For the last few years, as we all head back to work after a (hopefully) relaxing summer, I have shared some thoughts and insights on the health technology market and where I see it heading. Here are five insights and predictions for 2013/2014:
- Big Data becomes last year’s buzzword. It seems as if every event, conference, and publication has had a chapter or section devoted to Big Data. However as reality has set in, big data has also meant “big challenges”. Making sense of terabytes of data requires not just incredible processing power, but also good quality comprehensive substrates to analyze. While an organization like Kaiser Permanente may be able to analyze big data collected through a closed system that extends from primary care to intensive care, the same is not true in Canada where large chunks of healthcare information sit in standalone databases, making it difficult to use predictive analytics to provide useful real-time clinical insights.
- eReferral and data interoperability become the new buzzwords driven by a growing army of EMR-enabled physicians. With many provinces nearing or surpassing a critical mass of users of EMRs, physicians and their practice teams are becoming more sophisticated. Gone are the days where it was sufficient to optimize the EMR in one’s clinical practice. The demand will shift to data sharing and true interoperability between providers and systems. Get ready for a wide range of requirements driven by clinical users who are more focused on care than technology.
- Mobile technology starts to become really useful. Consumers are already using mobile apps and devices such as fitness trackers to manage their health and demonstrate success. This is more than a fad and the advent of wearable technology will result in literally thousands of new applications and devices that will have a significant impact on patients and encourage physicians to integrate them more effectively into patient care.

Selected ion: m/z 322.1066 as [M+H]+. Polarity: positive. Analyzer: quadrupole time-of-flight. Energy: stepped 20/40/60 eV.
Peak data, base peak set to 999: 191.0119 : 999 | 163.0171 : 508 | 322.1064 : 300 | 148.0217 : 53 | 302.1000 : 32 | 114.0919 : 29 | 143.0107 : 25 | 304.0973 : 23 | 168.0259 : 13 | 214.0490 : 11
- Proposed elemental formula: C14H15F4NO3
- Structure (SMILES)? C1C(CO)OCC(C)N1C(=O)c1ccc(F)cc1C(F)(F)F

- Telehealth becomes more commonplace facilitated by reimbursement programs that recognize the value of treating patients at a distance. Many physicians and organizations are now using maturing telehealth technologies to consult with patients and facilitate follow up visits without bringing the patient into the office for a face-to-face encounter. Companies to watch include Vancouver-based startup Medeo.
- The message becomes the foundational building block of a maturing EMR market and healthcare system. Ten years ago, provinces focused on developing functional specifications and certifications for EMR systems. As the provincial programs evolve further, with a growing need for data interoperability between EMRs and other clinical systems, the focus will shift towards standardized messaging so that information can easily be shared and reproduced. Functional specifications will become less relevant and less important.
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